Last year, the Austrian engineering firm IAT21 set out to construct a flying machine that floated like a hummingbird, traveled as fast as a jet, was as quiet as a hot-air balloon, and was simple enough that a car mechanic could repair it. The company’s working prototype, called D-Dalus, is roughly five feet by three feet square and can lift about 100 pounds. But the size and lift are not what’s most impressive. A flying machine with no airfoil, rotor or jet propulsion can travel where most cannot: in very tight spaces and through terrible weather.
The craft’s four rotors spin at 2,200 rpm, and six blades attached to carbon-fiber disks create directional thrust. The blades act as mini airfoils, their angle of attack constantly shifting in relation to rotation. For vertical lift, a blade’s leading edge rises away from the center of the disk at the top of its rotation and toward the center of the disk at the bottom [pictured], creating a pressure differential.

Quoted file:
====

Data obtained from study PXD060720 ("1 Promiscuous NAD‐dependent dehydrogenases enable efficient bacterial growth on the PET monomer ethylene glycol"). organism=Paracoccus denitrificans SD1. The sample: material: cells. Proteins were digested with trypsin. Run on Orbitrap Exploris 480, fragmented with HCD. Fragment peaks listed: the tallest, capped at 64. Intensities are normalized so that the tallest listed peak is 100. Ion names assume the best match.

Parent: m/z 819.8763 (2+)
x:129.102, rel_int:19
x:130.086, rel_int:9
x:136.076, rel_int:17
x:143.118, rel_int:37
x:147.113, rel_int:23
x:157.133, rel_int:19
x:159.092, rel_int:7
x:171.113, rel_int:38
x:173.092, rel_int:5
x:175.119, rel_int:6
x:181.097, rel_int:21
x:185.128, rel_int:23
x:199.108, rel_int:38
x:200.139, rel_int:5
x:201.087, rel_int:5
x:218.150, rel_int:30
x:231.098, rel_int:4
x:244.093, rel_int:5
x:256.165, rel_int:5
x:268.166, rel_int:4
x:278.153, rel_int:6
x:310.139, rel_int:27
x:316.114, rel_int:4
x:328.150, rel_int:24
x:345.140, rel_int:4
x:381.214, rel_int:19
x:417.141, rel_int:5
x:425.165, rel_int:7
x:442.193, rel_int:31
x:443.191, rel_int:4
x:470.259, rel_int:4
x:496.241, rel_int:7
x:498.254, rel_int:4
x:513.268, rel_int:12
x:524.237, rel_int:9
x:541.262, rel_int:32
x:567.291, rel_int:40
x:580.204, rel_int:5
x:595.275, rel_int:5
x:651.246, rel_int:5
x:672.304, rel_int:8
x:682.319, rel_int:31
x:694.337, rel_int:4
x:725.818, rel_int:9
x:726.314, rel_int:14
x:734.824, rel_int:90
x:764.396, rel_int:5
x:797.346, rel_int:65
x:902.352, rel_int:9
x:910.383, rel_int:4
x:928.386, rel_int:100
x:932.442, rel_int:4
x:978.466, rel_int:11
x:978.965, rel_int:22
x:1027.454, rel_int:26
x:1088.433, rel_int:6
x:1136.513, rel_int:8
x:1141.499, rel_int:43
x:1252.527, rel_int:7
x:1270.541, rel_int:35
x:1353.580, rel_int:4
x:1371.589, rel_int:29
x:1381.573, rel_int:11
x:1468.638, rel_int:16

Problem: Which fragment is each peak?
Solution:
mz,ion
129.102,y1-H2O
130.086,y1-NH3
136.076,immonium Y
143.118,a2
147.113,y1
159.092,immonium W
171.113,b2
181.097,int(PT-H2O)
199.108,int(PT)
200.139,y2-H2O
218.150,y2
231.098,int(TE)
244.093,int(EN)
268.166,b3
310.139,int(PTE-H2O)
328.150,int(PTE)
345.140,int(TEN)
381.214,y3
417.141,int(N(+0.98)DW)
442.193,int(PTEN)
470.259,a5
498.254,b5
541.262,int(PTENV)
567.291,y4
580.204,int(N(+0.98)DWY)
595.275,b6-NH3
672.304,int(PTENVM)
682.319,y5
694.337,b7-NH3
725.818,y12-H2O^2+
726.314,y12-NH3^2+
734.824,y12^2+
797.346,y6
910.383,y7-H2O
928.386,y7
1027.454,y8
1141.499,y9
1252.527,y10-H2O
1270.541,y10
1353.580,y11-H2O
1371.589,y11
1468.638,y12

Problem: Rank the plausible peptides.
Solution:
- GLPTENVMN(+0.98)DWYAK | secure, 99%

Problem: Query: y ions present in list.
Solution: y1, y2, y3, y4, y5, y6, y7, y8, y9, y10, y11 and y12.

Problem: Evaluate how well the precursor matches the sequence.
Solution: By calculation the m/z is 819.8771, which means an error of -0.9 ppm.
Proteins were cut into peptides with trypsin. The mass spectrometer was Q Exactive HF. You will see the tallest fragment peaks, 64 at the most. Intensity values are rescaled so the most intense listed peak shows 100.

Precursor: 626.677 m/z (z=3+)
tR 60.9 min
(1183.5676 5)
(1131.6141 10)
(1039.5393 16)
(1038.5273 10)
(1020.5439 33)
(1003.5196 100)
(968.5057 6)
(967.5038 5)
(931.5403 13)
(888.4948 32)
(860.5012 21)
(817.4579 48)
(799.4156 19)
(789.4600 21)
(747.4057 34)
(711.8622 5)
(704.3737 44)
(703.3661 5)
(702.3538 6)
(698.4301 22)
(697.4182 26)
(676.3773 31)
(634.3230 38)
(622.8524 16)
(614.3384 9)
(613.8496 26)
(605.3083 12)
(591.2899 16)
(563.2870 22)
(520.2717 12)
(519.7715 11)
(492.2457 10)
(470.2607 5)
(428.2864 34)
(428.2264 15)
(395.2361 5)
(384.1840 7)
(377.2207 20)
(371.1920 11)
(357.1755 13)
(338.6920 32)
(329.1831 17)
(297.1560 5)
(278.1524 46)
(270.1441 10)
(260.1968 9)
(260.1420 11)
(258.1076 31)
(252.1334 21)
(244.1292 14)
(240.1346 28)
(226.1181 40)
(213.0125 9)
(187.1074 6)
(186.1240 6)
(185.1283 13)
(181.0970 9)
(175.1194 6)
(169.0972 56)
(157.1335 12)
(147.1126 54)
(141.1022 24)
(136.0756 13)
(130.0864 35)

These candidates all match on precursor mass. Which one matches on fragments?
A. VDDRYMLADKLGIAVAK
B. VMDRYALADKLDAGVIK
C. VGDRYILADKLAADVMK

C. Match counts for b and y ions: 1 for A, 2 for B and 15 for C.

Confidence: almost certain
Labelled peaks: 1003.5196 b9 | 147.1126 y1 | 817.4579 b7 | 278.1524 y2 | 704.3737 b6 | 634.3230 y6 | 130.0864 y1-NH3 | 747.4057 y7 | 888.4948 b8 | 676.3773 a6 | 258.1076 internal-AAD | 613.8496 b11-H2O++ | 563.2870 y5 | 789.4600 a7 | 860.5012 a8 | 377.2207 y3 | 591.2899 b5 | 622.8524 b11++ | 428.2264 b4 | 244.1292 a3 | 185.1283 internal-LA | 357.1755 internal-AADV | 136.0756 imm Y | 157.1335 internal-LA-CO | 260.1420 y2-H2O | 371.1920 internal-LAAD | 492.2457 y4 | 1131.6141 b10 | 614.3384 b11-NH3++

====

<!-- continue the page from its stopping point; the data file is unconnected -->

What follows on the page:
Existing bearings were unable to withstand 1,000 Gs of force between the carbon-fiber disks and their blades and still deliver some degree of maneuverability. Engineers at IAT21 developed their own bearings, shaped like metal barrels, that hold up to the force better than spheres (think: arches) but can still roll enough for the blades to move.
Servo motors communicate with the rotor assemblies to automatically correct the craft’s speed, position and balance by adjusting the blades’ angle. If the pilot jerks the radio controls too hard in one direction, the craft will keep itself from pitching or yawing by increasing opposing thrust. The system can adjust for turbulence and heavy winds, too.
Radar, GPS and three multispectral cameras (visible, EHF-extremely high frequency- and infrared) act as the D-Dalus’s eyes. Visual information is fed into the craft’s collision-avoidance algorithm. The system is so sensitive that D-Dalus can fly within inches of power lines, hover above moving platforms (a ship’s deck in rough seas, for example), or refuel another D-Dalus in flight.
from Popular Science – New Technology, Science News, The Future Now